Trimming Power – Mount Connection Track

Tuesday 10 January 2017


Having hedge trimmers made a huge difference to what could be achieved in clearing the track to Mount Connection in Wellington Park. Our group purchased one last year, after seeing how effective the Parks & Wildlife Service’s one was, and had already tested it out on this very track. On this trip, Peter and Josh from PWS shared operating one whilst Greg K and Adrian used ours.

Cutting back the overgrowing vegetation
 
 
Vegetation now clear of boardwalk, cut with hedge trimmer
Meanwhile the remainder of the party concentrated on the taller bushes and small trees that needed pruning with the result of tremendous 1.25k of track being rejuvenated.
One of the advantages of working with PWS is vehicle access, and on this occasion, it was along the rough and at times steep Big Bend Fire Trail allowing at least some of our party to get a lift close to the work site. Even so, with such a great turnout of volunteers not all could be accommodated and had to walk.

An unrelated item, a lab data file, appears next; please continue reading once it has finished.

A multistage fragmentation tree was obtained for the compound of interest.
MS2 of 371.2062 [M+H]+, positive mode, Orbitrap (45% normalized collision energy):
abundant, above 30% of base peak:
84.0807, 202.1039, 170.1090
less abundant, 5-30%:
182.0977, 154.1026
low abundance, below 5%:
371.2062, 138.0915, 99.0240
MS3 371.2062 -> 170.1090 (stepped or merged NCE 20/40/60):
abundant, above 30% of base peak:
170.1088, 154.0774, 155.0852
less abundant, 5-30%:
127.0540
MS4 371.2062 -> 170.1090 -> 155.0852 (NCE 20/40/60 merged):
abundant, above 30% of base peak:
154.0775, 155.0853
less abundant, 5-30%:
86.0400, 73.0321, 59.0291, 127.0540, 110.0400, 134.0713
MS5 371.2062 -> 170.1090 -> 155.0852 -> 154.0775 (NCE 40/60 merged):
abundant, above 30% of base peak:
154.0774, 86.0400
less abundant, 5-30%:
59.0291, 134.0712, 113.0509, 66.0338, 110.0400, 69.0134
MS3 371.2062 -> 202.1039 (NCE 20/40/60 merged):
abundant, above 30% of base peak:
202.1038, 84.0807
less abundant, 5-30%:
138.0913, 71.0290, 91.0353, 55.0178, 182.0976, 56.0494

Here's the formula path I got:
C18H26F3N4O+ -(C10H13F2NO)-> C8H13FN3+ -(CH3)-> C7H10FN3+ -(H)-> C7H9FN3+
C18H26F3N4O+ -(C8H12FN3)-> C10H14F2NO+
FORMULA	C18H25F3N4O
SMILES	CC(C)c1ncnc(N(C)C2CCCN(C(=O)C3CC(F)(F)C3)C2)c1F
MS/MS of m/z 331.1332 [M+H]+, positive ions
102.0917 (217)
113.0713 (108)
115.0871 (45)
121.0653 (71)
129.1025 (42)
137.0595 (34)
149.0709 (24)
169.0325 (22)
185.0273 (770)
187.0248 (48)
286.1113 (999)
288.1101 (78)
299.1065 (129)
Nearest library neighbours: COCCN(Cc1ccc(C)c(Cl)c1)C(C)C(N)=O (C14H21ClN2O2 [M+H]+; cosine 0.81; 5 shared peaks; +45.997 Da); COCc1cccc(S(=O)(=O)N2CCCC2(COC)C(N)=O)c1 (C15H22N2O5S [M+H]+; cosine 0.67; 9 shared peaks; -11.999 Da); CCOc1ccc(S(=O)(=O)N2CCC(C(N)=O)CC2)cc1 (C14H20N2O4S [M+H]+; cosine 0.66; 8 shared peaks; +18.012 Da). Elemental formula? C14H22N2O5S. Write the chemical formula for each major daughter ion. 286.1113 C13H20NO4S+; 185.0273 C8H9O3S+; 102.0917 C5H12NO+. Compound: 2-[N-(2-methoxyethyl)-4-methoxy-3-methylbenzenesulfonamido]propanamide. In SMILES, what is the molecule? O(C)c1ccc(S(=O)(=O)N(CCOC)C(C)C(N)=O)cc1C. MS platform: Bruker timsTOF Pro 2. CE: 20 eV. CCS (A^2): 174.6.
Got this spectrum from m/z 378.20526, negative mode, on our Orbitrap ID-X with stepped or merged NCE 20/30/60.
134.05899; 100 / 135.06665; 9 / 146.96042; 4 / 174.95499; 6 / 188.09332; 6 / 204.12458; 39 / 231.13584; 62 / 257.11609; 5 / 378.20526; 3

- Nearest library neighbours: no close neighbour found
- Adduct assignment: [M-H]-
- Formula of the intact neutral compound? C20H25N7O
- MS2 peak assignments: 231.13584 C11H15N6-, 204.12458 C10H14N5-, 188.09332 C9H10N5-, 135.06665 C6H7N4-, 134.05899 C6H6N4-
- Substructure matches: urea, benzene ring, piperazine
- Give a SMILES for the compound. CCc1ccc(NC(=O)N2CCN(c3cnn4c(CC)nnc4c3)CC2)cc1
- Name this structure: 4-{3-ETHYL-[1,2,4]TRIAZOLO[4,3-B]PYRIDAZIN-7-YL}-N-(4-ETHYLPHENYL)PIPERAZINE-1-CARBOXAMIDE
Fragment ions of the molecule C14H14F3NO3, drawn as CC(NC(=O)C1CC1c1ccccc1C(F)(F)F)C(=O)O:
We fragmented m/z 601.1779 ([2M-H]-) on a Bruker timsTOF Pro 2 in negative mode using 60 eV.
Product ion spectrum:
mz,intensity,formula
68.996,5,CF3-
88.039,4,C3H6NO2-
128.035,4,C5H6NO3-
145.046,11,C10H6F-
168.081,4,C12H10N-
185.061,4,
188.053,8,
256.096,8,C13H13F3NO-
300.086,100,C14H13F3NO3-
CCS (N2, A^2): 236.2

Craspedia alpina
Billybuttons
 
 
Work finished some 600 metres shy of the crest of Mount Connection and about 1.8k from the end at the   East West Fire Trail. It will now be more productive to start from that point when the work is recommenced in February.
 

 

 

Morning break at Mount Connection track

 

 

A Vigorous Native – Mount Connection Track

8 March 2016

Part of the now cleared track

For quite a number of years the track near the headwaters of Mountain River has been in need of trimming. The track leads to Mount Connection in Wellington Park and the Bauera, a vigorous native plant, has bit by bit been reclaiming ground and making walkers clothing wet whenever there had been dew or rain.  After a day of work there is now a much wider gap for the first 200 metres through.


The group was able to purchase a petrol driven hedge trimmer and after going through the necessary processes with PWS we were able to trial it this track which was ideal for the purpose. We were very pleased with results and a great deal more track length was cleared than would have been possible with just manual hand tools.  The only negative was the need to carry the extra weight of the trimmer, fuel and protective gear, so we have resolved to try to arrange transport with PWS closer to the work in future.